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Mission Control / Digital Marketing

Is Your Digital Marketing Plan Really Working?

From social media and email to digital ad campaigns and SEO, here’s how to move beyond meaningless metrics and focus on what’s really impacting your organization’s success.

By Tina Kelly

At its best, digital marketing helps to broaden your brand’s reach and connect with the audiences most likely to purchase your product, sign up for your services or support your cause. And while it can be exciting to see your follower counts grow on social media or your email open rates soar off the charts, these numbers on their own don’t always reflect the bigger picture.

Telling a Story with Data

Without the right context, social, web and digital marketing metrics lack any real meaning, especially when it comes to conveying outcomes to key stakeholders. A holistic narrative that demonstrates the actual value of the data can help bridge the gap. Here’s how to examine key metrics through a high-level lens.

  1. Combine the qualitative with the quantitative. When it comes to digital marketing, the data doesn’t always speak for itself. For example, an increase in engagement on your social media content may seem like a good thing, but if it was driven by negative feedback and customer complaints, it likely isn’t something you want to replicate.
  2. Explain the why behind your year-over-year metrics. It isn’t enough to know that your ads’ click-through-rate increased — you should also be able to explain what drove that increase, from both an internal and external standpoint. For most marketers, this became apparent in 2020 (and beyond) as data was viewed through a pre- or post-COVID lens. Keep that contextual view in mind moving forward.
  3. Identify trends through attribution modeling. Rather than crediting each conversion only to the last interaction, aim to account for any prior engagements that led to the conversion. This is especially important for industries with longer consumer journeys, as it can provide valuable insight into where you’re most likely to acquire qualified leads.

Benchmarks that Matter — and Ones that Might Not

Once you have a deeper understanding of the channels, strategies and messaging tactics that are resonating with your target audience, you may want to reevaluate how you’re measuring overall digital marketing success. Here’s what to consider:

  1. How important is website traffic? If a million people visit your site, but only a handful of them ever convert, you’re likely casting too wide a net with your digital campaigns and ad buys. When it comes to acquiring traffic and leads, aim for quality over quantity.
  2. What do you consider a conversion? For nonprofits, destination marketing organizations (DMOs) and healthcare organizations, conversions aren’t as easily measurable as they are for e-commerce businesses. Rather than focus on a single transaction as your primary conversion point, think in terms of relationship-building — which engagements allow the consumer to become more connected to your organization? How did you first connect with your most engaged users? How can you illustrate intent through web engagements?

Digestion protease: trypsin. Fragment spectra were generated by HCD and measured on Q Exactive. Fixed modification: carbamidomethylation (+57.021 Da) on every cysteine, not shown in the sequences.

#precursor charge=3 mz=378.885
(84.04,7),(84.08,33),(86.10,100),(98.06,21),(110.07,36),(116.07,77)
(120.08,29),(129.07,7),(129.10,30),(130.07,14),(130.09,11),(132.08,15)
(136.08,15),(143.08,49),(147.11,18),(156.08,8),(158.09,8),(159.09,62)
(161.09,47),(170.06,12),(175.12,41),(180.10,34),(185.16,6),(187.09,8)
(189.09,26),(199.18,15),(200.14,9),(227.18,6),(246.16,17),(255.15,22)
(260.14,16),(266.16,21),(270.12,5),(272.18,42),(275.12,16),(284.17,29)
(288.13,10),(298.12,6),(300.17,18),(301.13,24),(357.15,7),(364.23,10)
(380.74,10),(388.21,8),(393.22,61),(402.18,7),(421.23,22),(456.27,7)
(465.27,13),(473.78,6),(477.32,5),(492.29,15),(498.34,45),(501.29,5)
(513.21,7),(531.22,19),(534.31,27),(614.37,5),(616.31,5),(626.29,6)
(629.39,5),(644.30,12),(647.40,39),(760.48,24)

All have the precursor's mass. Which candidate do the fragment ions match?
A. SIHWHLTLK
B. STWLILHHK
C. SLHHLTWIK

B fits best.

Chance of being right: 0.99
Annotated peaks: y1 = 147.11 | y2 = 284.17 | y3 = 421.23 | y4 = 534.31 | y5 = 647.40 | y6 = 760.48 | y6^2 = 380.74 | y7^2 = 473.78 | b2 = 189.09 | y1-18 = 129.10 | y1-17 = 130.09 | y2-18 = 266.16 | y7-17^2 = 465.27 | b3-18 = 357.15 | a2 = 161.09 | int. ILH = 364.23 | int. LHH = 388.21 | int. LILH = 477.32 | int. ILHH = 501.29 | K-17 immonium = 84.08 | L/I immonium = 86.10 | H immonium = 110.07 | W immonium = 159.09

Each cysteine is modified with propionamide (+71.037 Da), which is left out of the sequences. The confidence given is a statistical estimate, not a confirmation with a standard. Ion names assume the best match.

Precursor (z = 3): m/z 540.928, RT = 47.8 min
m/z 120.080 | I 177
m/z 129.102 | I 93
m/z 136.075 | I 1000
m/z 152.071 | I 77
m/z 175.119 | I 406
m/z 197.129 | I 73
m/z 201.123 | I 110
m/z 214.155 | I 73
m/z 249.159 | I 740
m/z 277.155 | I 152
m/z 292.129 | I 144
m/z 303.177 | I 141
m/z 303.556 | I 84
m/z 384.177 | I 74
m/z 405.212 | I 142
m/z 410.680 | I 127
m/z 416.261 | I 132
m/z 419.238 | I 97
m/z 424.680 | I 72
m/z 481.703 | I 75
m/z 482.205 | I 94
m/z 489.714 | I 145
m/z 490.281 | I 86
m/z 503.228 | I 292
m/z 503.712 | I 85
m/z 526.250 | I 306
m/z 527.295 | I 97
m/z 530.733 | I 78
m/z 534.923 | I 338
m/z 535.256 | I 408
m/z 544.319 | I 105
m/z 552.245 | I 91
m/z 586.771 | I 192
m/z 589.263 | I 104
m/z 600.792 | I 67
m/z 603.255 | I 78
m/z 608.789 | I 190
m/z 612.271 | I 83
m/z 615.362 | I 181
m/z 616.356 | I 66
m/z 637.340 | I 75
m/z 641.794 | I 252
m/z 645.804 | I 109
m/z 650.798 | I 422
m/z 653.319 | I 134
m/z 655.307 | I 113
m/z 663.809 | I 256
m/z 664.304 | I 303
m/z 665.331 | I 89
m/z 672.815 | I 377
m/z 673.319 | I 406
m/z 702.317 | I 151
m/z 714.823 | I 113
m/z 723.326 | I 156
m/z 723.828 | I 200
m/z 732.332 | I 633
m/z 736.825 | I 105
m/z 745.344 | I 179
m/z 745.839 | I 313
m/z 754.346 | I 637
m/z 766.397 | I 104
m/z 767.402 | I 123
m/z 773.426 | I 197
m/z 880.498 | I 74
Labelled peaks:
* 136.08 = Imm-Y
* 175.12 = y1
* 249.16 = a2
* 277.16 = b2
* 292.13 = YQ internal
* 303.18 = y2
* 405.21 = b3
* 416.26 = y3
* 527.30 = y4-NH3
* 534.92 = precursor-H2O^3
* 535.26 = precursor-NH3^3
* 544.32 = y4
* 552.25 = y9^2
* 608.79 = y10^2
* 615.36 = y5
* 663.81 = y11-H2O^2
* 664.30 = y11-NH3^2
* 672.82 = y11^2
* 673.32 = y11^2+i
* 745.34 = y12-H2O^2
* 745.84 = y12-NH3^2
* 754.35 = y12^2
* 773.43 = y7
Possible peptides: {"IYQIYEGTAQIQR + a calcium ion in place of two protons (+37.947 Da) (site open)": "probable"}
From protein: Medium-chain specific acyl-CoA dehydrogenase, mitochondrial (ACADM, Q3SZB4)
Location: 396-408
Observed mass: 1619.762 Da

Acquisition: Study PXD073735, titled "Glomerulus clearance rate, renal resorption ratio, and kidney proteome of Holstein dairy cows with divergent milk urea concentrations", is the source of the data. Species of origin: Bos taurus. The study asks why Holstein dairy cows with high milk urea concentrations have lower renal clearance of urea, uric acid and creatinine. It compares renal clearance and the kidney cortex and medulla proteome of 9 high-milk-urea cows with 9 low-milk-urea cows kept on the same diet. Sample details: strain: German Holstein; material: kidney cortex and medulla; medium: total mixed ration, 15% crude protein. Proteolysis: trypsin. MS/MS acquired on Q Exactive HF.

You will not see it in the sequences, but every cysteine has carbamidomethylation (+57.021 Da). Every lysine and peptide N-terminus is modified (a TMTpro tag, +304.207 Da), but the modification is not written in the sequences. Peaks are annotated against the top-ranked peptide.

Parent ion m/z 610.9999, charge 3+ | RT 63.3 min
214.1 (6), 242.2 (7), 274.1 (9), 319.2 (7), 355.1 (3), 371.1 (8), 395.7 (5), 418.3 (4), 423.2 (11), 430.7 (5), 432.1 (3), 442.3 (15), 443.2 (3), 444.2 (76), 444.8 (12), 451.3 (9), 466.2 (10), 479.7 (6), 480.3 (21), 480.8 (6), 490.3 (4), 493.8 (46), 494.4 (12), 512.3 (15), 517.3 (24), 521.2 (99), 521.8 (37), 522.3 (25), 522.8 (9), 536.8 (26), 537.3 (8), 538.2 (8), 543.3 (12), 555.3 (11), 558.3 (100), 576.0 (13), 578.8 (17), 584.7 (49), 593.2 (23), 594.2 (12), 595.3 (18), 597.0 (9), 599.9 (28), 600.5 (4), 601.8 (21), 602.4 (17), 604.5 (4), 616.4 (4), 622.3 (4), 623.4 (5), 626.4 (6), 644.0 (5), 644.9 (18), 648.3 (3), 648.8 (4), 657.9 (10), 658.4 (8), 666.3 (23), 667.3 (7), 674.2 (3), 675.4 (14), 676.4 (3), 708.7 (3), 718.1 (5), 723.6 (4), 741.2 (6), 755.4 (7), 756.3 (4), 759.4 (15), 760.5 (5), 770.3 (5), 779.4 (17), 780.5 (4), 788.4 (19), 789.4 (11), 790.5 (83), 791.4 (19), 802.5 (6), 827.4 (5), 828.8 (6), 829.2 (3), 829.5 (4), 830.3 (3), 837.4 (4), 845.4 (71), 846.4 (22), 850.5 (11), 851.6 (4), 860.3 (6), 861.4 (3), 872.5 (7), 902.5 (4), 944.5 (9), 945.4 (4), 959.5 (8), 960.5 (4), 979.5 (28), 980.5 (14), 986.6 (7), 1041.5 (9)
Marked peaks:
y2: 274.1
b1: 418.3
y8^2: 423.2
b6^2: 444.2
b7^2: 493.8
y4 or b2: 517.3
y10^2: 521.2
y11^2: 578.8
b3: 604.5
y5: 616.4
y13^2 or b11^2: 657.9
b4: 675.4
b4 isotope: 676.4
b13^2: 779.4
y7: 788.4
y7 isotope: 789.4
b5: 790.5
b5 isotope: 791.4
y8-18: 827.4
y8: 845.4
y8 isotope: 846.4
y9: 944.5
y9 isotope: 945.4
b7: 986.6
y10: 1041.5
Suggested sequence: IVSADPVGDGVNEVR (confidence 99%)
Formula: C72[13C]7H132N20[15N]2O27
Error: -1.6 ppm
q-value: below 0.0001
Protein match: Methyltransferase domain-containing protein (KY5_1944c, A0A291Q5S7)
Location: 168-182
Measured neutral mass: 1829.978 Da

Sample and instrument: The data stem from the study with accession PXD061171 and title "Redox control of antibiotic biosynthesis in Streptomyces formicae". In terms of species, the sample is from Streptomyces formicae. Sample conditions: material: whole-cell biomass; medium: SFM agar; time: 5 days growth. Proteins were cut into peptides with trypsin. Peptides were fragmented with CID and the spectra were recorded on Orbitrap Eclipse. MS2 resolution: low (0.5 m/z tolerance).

3. Where are you losing site visitors? Pay special attention to where previously engaged users drop off. If visitors spend some time reading and exploring your website, but then leave before converting, dig into that. It could be an indicator of a web page or piece of content that is clunky, slow-to-load or unhelpful. This same tactic can be applied to email, as well — keep an eye out for emails that trigger a flood of unsubscribes.
  4. Do your actual social media followers align with your target audience? While it is great to build a robust community of followers on social media, numbers alone don’t tell the whole story. A local healthcare system with a goal of increasing its patient base, for example, should target people who live in the service area. If the bulk of your audience is unlikely to ever convert, you may be better off investing creative and marketing dollars elsewhere.
  5. Is your content compelling users to take action? While it may be unlikely that a single piece of content will drive a user to become a customer right away, you can measure top of the funnel success by tracking smaller goal completions. If users are driven to read more, sign up for emails or download an app, that’s a good indicator that they are engaged and interested.

Reach the Right People

We can help you create a strategic digital marketing plan with your specific target audience in mind.


Tina Kelly
Tina Kelly Chief Marketing Officer

Tina brings more than 10 years of experience to C/A, where she partners with companies to develop digital marketing campaigns that leverage content, encouraging audiences to consume, engage, share and convert. Tina’s experience spans industries, having led digital marketing strategy development and execution for several global and national brands, including The Children’s Place, Nationwide Insurance, Delta Faucet and many more.

Tina has presented at a number of industry conferences and events, including SXSW Interactive and Content Marketing World. Outside of work, Tina and her husband can usually be found on a sports field somewhere, cheering on their two kids.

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